How will the Heat in Buildings Strategy be funded?

The Scottish Government plans to initiate the transition with a commitment of at least £1.8 billion in capital funding over the next five years. 

This investment aims to expedite energy efficiency upgrades and the deployment of renewable heating, fostering job creation and supply chain opportunities throughout Scotland.

It is claimed the funding will be directed towards supporting the most vulnerable, ensuring that interventions in delivery programs do not exacerbate fuel poverty. Additional assistance will be provided as needed to ensure affordable and warm homes for everyone.

In addition to raising awareness about the necessary transition for building stock, enhancing the quality and consumer trust in the supply chain is a crucial aspect of this initiative. The government will leverage its investment to enhance quality standards and collaborate with the sector to simplify the process for individuals to make these changes.

The Scottish government estimates the overall capital cost for converting the building stock to zero emissions by 2045 to be around £33 billion.

How will assessment of homes change in Scotland?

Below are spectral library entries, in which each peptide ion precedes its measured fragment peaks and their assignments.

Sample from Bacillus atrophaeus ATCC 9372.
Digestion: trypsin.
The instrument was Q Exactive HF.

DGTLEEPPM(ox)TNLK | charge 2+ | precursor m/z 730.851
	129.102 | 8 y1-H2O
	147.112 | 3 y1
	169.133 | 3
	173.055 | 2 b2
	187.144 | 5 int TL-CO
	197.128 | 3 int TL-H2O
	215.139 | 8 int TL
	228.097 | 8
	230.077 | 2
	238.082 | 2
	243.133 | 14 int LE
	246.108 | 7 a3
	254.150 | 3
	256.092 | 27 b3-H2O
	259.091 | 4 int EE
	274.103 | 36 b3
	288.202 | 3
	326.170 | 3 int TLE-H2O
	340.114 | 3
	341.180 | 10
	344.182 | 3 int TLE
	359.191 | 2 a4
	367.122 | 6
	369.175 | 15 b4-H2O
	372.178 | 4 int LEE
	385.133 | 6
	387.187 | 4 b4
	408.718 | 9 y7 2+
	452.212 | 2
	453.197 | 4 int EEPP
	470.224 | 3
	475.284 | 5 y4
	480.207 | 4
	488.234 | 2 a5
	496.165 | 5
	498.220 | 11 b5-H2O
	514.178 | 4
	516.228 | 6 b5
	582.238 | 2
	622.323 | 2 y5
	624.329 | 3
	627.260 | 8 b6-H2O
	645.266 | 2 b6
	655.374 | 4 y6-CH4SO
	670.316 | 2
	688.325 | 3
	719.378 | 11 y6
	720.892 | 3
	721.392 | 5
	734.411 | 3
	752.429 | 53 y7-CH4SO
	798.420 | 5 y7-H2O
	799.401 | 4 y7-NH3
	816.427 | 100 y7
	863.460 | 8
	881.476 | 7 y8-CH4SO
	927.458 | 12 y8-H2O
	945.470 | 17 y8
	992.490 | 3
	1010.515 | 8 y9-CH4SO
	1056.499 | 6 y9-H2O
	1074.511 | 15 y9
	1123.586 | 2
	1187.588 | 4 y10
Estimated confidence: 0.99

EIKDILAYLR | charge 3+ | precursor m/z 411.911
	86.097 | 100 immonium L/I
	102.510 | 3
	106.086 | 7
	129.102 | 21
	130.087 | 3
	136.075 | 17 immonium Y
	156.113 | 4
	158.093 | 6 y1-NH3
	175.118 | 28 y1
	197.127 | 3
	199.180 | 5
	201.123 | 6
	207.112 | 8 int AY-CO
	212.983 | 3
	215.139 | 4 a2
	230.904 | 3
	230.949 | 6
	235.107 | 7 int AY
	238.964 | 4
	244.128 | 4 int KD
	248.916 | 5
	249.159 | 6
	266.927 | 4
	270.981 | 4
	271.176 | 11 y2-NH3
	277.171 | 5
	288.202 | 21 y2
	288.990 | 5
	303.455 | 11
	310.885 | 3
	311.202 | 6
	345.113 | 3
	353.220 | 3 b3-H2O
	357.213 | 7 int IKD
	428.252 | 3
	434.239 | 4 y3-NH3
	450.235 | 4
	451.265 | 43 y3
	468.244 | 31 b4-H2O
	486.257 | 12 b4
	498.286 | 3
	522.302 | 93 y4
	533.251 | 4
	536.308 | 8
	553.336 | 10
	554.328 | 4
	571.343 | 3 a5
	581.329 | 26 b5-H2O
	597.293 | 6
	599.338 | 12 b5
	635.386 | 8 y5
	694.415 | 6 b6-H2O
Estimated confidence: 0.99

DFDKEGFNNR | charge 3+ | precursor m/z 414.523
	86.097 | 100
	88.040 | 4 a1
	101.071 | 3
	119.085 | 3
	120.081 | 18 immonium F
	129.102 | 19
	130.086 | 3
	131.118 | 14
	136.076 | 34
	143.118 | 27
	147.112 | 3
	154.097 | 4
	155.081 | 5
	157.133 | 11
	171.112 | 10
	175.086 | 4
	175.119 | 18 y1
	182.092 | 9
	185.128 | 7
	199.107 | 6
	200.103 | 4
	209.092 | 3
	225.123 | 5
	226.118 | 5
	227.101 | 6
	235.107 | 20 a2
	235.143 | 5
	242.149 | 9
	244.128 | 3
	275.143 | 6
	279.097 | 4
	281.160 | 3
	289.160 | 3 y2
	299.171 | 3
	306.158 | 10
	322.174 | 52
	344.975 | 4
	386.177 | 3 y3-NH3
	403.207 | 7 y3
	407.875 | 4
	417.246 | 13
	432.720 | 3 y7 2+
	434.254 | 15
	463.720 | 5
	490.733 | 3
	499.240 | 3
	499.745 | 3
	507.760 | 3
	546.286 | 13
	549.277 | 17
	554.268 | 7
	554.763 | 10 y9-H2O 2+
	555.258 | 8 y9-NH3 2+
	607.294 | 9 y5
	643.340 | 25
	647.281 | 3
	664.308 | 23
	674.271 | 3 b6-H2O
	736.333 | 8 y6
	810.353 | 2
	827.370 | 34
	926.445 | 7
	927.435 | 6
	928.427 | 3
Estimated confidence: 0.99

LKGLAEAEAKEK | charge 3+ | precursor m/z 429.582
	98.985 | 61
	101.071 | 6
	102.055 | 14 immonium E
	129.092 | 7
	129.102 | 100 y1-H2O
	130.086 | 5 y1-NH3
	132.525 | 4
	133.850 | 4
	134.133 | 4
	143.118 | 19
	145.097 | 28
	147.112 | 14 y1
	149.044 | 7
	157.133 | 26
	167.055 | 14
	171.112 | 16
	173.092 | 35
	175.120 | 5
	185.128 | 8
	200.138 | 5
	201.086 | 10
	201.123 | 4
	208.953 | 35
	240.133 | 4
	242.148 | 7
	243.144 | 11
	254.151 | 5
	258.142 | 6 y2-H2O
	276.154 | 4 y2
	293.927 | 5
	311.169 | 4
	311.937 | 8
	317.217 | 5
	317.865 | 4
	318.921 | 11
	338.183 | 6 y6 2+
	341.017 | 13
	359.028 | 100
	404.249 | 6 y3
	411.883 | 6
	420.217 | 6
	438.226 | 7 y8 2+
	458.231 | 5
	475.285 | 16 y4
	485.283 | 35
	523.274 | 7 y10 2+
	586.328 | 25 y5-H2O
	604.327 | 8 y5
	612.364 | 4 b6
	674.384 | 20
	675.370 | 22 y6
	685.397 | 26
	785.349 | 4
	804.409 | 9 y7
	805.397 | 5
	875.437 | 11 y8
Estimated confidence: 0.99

To ensure a stable and enduring framework for investment in the sector and to provide long-term assurance for homeowners, landlords, owners of non-domestic properties, and the public sector, the Scottish government, during this parliamentary term, will implement new mandatory legal standards for zero-emissions heating and energy efficiency, wherever legally permissible. 

These regulations will encompass both domestic and non-domestic buildings in Scotland, addressing energy efficiency and direct emissions from heating. 

The proposed regulations cover various aspects for both new and existing buildings, including reforming assessment processes and metrics for Energy Performance Certificates (EPC) and establishing standards for existing homes, non-domestic buildings, and mixed-use or multi-tenure buildings.

The government commits to fairly introducing regulations, taking into consideration the health and well-being of Scotland's residents. There will be a continued focus on eliminating poor energy efficiency as a contributor to fuel poverty, with a commitment to ensuring that regulatory actions do not increase fuel poverty.

Joseph Mullane
News Editor

News Editor Joseph has previously written for Today’s Media and Chambers & Partners, focusing on news for conveyancers and industry professionals.  Joseph has just started his own self build project, building his own home on his family’s farm with planning permission for a timber frame, three-bedroom house in a one-acre field. The foundation work has already begun and he hopes to have the home built in the next year. Prior to this he renovated his family's home as well as doing several DIY projects, including installing a shower, building sheds, and livestock fences and shelters for the farm’s animals. Outside of homebuilding, Joseph loves rugby and has written for Rugby World, the world’s largest rugby magazine.